24. As regards the applicant's remaining complaints under Article 5 § 4 of the Convention, the Court, having regard to the facts of the case and the findings under Article 5 § 1 of the Convention, considers that it has examined the main legal question raised in the present application and that there is no need to give a separate ruling on the admissibility and merits of the remaining complaints (see Centre for Legal Resources on behalf of Valentin Câmpeanu v. Romania [GC], no. 47848/08, § 156, ECHR 2014, with further references).
III. APPLICATION OF ARTICLE 41 OF THE CONVENTION
25. Article 41 of the Convention provides:
"If the Court finds that there has been a violation of the Convention or the Protocols thereto, and if the internal law of the High Contracting Party concerned allows only partial reparation to be made, the Court shall, if necessary, afford just satisfaction to the injured party."
26. The applicant claimed 35,000 euros (EUR) in respect of non–pecuniary damage.
27. The Government stated that any award should be in compliance with the well-established case-law.
28. The Court, having regard to the above findings under Article 5 § 1 of the Convention, its case-law on the matter and acting on an equitable basis, awards the applicant EUR 3,000 in non-pecuniary damage.
B. Costs and expenses
29. The applicant also claimed EUR 5,400 for the costs and expenses incurred before the Court.
30. The Government stated that any award should be in compliance with the well-established case-law.
31. Regard being had to the documents in its possession and to its case–law, the Court considers it reasonable to award the sum of EUR 1,500 for costs and expenses in the proceedings before the Court. It considers it appropriate that this sum should be payable directly to the applicant's representative.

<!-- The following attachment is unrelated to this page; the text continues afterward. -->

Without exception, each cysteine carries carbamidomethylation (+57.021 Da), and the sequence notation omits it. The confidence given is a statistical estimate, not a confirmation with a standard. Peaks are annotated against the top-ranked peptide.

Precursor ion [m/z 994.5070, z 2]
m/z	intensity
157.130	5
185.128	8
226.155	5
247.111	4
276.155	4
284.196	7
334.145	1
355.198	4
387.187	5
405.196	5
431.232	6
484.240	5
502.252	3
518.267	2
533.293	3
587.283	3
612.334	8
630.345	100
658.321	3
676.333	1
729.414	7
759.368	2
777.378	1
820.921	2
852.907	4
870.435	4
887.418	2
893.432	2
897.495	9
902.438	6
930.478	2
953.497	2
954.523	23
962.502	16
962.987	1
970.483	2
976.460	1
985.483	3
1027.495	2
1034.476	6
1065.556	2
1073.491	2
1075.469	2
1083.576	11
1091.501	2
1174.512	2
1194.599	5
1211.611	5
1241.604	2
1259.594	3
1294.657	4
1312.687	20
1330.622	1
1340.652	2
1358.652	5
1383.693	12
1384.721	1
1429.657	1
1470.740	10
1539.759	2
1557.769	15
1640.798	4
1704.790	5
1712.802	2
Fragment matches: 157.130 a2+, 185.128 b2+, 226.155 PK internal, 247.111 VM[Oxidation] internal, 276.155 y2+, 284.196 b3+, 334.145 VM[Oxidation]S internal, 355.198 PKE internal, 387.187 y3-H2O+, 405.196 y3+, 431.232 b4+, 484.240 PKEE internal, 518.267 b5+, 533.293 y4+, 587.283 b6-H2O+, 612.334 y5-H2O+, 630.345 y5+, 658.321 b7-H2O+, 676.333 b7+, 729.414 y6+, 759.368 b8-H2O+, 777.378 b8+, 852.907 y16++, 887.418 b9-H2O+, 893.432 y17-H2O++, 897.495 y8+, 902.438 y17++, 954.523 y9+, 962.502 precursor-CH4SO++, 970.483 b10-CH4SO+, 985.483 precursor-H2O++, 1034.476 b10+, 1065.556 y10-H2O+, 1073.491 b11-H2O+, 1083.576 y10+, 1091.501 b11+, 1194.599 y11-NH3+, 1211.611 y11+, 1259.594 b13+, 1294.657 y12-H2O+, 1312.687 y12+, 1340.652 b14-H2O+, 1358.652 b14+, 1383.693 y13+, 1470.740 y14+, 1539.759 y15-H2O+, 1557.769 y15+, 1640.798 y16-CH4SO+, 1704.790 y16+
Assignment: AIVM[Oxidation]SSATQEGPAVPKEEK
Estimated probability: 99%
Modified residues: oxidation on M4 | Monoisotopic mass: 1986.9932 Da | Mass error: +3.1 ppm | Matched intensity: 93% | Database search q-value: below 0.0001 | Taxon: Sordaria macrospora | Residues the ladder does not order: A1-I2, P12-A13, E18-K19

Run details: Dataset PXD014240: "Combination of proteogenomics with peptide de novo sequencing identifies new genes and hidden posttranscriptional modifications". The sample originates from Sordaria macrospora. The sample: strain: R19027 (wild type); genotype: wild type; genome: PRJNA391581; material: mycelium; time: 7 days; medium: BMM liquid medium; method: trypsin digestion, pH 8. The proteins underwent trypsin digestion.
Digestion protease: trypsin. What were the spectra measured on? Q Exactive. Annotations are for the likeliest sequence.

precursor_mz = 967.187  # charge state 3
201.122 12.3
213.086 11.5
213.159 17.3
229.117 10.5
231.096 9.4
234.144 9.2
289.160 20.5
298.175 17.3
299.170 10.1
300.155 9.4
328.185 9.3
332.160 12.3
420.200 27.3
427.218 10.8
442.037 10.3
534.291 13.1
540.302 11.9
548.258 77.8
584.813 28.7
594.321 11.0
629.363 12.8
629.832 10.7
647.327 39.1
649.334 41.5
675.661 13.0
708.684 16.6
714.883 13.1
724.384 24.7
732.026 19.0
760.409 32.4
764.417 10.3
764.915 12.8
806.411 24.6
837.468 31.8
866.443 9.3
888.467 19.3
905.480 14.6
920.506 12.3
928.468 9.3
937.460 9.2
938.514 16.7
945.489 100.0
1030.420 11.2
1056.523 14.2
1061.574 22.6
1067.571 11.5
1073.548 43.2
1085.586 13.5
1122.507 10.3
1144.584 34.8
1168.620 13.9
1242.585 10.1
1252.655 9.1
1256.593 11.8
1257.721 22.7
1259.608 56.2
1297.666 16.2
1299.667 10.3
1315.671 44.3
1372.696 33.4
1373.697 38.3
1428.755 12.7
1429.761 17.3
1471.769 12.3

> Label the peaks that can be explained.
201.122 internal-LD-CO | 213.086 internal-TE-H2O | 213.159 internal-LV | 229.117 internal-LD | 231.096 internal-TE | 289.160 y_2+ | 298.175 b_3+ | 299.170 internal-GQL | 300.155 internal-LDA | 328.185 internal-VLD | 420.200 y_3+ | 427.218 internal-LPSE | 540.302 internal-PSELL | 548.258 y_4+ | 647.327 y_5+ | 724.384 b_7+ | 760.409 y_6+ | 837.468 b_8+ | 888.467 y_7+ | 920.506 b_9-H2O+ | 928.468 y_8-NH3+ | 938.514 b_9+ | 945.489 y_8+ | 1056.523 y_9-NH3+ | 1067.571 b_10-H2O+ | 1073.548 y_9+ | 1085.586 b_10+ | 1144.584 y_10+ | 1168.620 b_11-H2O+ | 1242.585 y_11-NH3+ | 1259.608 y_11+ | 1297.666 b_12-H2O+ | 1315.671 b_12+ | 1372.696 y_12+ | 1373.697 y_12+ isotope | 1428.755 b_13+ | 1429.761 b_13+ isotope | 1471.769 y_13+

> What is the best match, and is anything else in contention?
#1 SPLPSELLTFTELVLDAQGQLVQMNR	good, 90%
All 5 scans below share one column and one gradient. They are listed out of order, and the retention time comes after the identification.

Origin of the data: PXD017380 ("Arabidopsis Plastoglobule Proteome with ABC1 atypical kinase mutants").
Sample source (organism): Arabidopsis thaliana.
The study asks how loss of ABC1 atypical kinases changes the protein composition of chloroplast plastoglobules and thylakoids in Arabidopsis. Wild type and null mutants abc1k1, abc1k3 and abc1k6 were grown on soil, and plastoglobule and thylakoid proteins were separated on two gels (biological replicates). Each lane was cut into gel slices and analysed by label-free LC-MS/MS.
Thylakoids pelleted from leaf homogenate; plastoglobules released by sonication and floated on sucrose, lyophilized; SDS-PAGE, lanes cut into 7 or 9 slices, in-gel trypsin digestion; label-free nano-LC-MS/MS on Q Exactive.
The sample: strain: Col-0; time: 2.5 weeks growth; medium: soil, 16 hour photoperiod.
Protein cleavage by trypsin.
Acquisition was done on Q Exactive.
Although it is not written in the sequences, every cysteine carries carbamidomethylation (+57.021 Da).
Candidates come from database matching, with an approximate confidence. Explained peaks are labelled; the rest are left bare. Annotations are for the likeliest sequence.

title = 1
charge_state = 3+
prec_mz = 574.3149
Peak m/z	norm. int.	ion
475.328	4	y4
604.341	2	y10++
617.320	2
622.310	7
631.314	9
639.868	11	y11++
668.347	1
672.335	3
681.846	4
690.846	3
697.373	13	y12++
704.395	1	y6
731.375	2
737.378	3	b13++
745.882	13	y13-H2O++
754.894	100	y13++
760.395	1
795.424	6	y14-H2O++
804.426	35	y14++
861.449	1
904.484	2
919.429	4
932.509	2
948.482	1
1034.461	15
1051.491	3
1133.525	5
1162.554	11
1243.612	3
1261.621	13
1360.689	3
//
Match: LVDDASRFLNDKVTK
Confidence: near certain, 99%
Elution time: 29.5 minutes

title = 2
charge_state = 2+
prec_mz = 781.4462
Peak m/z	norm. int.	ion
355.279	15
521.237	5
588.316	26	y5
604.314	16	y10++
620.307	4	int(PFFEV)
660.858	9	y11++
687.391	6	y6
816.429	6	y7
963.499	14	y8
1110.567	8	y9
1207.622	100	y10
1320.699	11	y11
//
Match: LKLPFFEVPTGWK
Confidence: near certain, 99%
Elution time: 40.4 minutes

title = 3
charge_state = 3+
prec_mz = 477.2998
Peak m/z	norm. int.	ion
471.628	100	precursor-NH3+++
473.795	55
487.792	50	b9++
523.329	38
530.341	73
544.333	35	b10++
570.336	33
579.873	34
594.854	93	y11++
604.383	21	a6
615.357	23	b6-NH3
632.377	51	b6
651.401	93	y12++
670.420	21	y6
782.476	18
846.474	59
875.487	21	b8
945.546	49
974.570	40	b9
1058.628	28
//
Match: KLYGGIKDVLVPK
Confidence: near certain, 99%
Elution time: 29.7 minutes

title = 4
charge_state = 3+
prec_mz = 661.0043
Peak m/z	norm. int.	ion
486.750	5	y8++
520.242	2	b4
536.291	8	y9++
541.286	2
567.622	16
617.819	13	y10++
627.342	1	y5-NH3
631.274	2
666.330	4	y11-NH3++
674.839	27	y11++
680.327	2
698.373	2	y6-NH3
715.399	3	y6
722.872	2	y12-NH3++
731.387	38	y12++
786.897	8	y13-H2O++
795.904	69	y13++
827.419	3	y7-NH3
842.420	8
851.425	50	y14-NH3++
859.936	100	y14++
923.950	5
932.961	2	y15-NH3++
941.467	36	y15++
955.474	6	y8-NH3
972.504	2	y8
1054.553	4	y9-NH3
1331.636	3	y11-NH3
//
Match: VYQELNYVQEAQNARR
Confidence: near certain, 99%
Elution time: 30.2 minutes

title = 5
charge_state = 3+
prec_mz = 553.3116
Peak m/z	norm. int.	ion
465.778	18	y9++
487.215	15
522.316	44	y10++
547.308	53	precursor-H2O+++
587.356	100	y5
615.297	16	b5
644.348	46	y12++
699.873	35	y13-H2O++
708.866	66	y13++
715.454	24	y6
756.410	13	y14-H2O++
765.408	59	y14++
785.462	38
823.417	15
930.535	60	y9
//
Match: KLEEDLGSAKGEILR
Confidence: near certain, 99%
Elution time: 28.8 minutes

C. Default interest
32. The Court considers it appropriate that the default interest rate should be based on the marginal lending rate of the European Central Bank, to which should be added three percentage points.
FOR THESE REASONS, THE COURT, UNANIMOUSLY,
1. Declares the complaint under Article 5 § 1 of the Convention concerning an alleged unlawfulness of the applicant's detention pending deportation admissible;
2. Holds that there has been a violation of Article 5 § 1 of the Convention;
3. Holds that it is not necessary to examine the admissibility and merits of the applicant's complaints under Article 5 § 4 of the Convention;
(a) that in respect of non-pecuniary damage the respondent State is to pay the applicant, within three months EUR 3,000 (three thousand euros) plus any tax that may be chargeable, to be converted into the currency of the respondent State at the rate applicable at the date of settlement;
(b) that in respect of costs and expenses the respondent State is to pay the applicant's representative, within three months EUR 1,500 (one thousand five hundred euros) plus any tax that may be chargeable, to be converted into the currency of the respondent State at the rate applicable at the date of settlement;
(c) that from the expiry of the above-mentioned three months until settlement simple interest shall be payable on the above amounts at a rate equal to the marginal lending rate of the European Central Bank during the default period plus three percentage points;
5. Dismisses the remainder of the applicant's claim for just satisfaction.
Done in English, and notified in writing on 24 September 2019, pursuant to Rule 77 §§ 2 and 3 of the Rules of Court.